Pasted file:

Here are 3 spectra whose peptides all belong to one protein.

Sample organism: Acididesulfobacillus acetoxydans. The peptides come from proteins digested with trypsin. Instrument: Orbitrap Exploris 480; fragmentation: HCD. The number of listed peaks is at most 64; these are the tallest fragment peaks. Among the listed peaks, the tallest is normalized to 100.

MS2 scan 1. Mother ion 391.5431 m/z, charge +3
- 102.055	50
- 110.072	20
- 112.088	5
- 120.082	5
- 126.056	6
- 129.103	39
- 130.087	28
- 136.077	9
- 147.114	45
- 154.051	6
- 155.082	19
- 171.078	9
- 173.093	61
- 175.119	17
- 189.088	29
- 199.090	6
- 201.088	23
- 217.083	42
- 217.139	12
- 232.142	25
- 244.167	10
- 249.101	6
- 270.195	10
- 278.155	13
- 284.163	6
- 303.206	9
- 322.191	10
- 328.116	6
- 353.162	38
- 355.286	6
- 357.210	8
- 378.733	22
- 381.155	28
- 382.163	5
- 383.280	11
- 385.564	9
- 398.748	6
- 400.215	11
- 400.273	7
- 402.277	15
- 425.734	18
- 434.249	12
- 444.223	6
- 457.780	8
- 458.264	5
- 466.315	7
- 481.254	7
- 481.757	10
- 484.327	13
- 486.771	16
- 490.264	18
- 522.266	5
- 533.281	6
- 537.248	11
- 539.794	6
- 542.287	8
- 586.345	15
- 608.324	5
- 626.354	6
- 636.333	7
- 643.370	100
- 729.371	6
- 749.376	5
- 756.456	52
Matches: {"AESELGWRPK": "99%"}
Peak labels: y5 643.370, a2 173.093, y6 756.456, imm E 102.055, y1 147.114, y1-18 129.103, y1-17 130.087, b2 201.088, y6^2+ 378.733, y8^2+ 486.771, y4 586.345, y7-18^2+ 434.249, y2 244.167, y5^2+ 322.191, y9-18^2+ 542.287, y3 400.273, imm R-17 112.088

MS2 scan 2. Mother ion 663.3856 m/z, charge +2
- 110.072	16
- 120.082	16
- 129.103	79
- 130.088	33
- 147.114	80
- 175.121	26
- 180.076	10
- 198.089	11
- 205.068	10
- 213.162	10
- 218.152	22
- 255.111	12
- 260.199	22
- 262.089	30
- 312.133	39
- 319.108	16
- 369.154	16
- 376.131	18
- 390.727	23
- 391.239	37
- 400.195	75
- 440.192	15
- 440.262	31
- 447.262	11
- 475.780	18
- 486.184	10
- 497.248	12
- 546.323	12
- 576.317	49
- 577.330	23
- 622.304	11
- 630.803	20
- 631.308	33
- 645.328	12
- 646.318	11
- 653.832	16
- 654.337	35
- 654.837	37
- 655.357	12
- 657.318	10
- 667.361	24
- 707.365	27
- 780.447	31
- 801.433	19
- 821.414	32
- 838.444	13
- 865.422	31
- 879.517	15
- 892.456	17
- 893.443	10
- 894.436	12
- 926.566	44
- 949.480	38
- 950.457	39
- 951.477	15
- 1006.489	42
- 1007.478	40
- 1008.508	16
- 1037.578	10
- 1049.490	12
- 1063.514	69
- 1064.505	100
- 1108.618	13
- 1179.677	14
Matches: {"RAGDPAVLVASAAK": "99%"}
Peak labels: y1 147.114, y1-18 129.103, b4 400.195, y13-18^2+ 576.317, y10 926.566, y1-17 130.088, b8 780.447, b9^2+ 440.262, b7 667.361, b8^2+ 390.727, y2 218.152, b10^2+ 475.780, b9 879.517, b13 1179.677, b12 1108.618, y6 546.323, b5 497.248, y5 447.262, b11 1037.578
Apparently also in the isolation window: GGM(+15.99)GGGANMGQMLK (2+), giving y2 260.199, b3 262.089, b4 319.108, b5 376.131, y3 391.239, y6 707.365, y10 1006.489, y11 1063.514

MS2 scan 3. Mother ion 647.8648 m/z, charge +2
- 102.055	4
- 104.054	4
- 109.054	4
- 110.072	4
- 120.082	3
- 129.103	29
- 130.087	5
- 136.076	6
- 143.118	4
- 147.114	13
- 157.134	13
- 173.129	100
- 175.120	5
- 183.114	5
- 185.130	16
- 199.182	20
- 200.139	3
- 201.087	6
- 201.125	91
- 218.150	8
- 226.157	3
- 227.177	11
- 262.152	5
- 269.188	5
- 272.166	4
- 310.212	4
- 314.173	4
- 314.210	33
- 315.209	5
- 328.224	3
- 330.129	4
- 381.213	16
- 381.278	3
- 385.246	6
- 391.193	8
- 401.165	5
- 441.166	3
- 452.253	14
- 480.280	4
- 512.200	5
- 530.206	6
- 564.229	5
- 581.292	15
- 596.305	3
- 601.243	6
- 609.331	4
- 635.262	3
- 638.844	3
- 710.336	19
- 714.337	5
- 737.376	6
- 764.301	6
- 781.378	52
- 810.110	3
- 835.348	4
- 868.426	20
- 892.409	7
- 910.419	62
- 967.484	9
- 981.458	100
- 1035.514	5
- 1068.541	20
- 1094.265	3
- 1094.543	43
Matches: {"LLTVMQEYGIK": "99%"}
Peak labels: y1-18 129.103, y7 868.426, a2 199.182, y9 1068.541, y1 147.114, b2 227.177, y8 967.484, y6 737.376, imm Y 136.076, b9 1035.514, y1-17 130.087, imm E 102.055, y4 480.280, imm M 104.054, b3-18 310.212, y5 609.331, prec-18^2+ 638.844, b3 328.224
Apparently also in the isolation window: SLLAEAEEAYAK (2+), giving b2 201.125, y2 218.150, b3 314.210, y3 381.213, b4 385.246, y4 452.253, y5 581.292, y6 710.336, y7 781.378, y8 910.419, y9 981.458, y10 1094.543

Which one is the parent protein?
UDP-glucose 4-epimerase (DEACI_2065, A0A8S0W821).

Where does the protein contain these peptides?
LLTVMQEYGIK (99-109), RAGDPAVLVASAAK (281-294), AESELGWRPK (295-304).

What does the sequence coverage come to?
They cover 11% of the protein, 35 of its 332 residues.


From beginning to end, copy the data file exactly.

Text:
Here are 3 spectra whose peptides all belong to one protein.

Sample organism: Acididesulfobacillus acetoxydans. The peptides come from proteins digested with trypsin. Instrument: Orbitrap Exploris 480; fragmentation: HCD. The number of listed peaks is at most 64; these are the tallest fragment peaks. Among the listed peaks, the tallest is normalized to 100.

MS2 scan 1. Mother ion 391.5431 m/z, charge +3
- 102.055	50
- 110.072	20
- 112.088	5
- 120.082	5
- 126.056	6
- 129.103	39
- 130.087	28
- 136.077	9
- 147.114	45
- 154.051	6
- 155.082	19
- 171.078	9
- 173.093	61
- 175.119	17
- 189.088	29
- 199.090	6
- 201.088	23
- 217.083	42
- 217.139	12
- 232.142	25
- 244.167	10
- 249.101	6
- 270.195	10
- 278.155	13
- 284.163	6
- 303.206	9
- 322.191	10
- 328.116	6
- 353.162	38
- 355.286	6
- 357.210	8
- 378.733	22
- 381.155	28
- 382.163	5
- 383.280	11
- 385.564	9
- 398.748	6
- 400.215	11
- 400.273	7
- 402.277	15
- 425.734	18
- 434.249	12
- 444.223	6
- 457.780	8
- 458.264	5
- 466.315	7
- 481.254	7
- 481.757	10
- 484.327	13
- 486.771	16
- 490.264	18
- 522.266	5
- 533.281	6
- 537.248	11
- 539.794	6
- 542.287	8
- 586.345	15
- 608.324	5
- 626.354	6
- 636.333	7
- 643.370	100
- 729.371	6
- 749.376	5
- 756.456	52
Matches: {"AESELGWRPK": "99%"}
Peak labels: y5 643.370, a2 173.093, y6 756.456, imm E 102.055, y1 147.114, y1-18 129.103, y1-17 130.087, b2 201.088, y6^2+ 378.733, y8^2+ 486.771, y4 586.345, y7-18^2+ 434.249, y2 244.167, y5^2+ 322.191, y9-18^2+ 542.287, y3 400.273, imm R-17 112.088

MS2 scan 2. Mother ion 663.3856 m/z, charge +2
- 110.072	16
- 120.082	16
- 129.103	79
- 130.088	33
- 147.114	80
- 175.121	26
- 180.076	10
- 198.089	11
- 205.068	10
- 213.162	10
- 218.152	22
- 255.111	12
- 260.199	22
- 262.089	30
- 312.133	39
- 319.108	16
- 369.154	16
- 376.131	18
- 390.727	23
- 391.239	37
- 400.195	75
- 440.192	15
- 440.262	31
- 447.262	11
- 475.780	18
- 486.184	10
- 497.248	12
- 546.323	12
- 576.317	49
- 577.330	23
- 622.304	11
- 630.803	20
- 631.308	33
- 645.328	12
- 646.318	11
- 653.832	16
- 654.337	35
- 654.837	37
- 655.357	12
- 657.318	10
- 667.361	24
- 707.365	27
- 780.447	31
- 801.433	19
- 821.414	32
- 838.444	13
- 865.422	31
- 879.517	15
- 892.456	17
- 893.443	10
- 894.436	12
- 926.566	44
- 949.480	38
- 950.457	39
- 951.477	15
- 1006.489	42
- 1007.478	40
- 1008.508	16
- 1037.578	10
- 1049.490	12
- 1063.514	69
- 1064.505	100
- 1108.618	13
- 1179.677	14
Matches: {"RAGDPAVLVASAAK": "99%"}
Peak labels: y1 147.114, y1-18 129.103, b4 400.195, y13-18^2+ 576.317, y10 926.566, y1-17 130.088, b8 780.447, b9^2+ 440.262, b7 667.361, b8^2+ 390.727, y2 218.152, b10^2+ 475.780, b9 879.517, b13 1179.677, b12 1108.618, y6 546.323, b5 497.248, y5 447.262, b11 1037.578
Apparently also in the isolation window: GGM(+15.99)GGGANMGQMLK (2+), giving y2 260.199, b3 262.089, b4 319.108, b5 376.131, y3 391.239, y6 707.365, y10 1006.489, y11 1063.514

MS2 scan 3. Mother ion 647.8648 m/z, charge +2
- 102.055	4
- 104.054	4
- 109.054	4
- 110.072	4
- 120.082	3
- 129.103	29
- 130.087	5
- 136.076	6
- 143.118	4
- 147.114	13
- 157.134	13
- 173.129	100
- 175.120	5
- 183.114	5
- 185.130	16
- 199.182	20
- 200.139	3
- 201.087	6
- 201.125	91
- 218.150	8
- 226.157	3
- 227.177	11
- 262.152	5
- 269.188	5
- 272.166	4
- 310.212	4
- 314.173	4
- 314.210	33
- 315.209	5
- 328.224	3
- 330.129	4
- 381.213	16
- 381.278	3
- 385.246	6
- 391.193	8
- 401.165	5
- 441.166	3
- 452.253	14
- 480.280	4
- 512.200	5
- 530.206	6
- 564.229	5
- 581.292	15
- 596.305	3
- 601.243	6
- 609.331	4
- 635.262	3
- 638.844	3
- 710.336	19
- 714.337	5
- 737.376	6
- 764.301	6
- 781.378	52
- 810.110	3
- 835.348	4
- 868.426	20
- 892.409	7
- 910.419	62
- 967.484	9
- 981.458	100
- 1035.514	5
- 1068.541	20
- 1094.265	3
- 1094.543	43
Matches: {"LLTVMQEYGIK": "99%"}
Peak labels: y1-18 129.103, y7 868.426, a2 199.182, y9 1068.541, y1 147.114, b2 227.177, y8 967.484, y6 737.376, imm Y 136.076, b9 1035.514, y1-17 130.087, imm E 102.055, y4 480.280, imm M 104.054, b3-18 310.212, y5 609.331, prec-18^2+ 638.844, b3 328.224
Apparently also in the isolation window: SLLAEAEEAYAK (2+), giving b2 201.125, y2 218.150, b3 314.210, y3 381.213, b4 385.246, y4 452.253, y5 581.292, y6 710.336, y7 781.378, y8 910.419, y9 981.458, y10 1094.543

Which one is the parent protein?
UDP-glucose 4-epimerase (DEACI_2065, A0A8S0W821).

Where does the protein contain these peptides?
LLTVMQEYGIK (99-109), RAGDPAVLVASAAK (281-294), AESELGWRPK (295-304).

What does the sequence coverage come to?
They cover 11% of the protein, 35 of its 332 residues.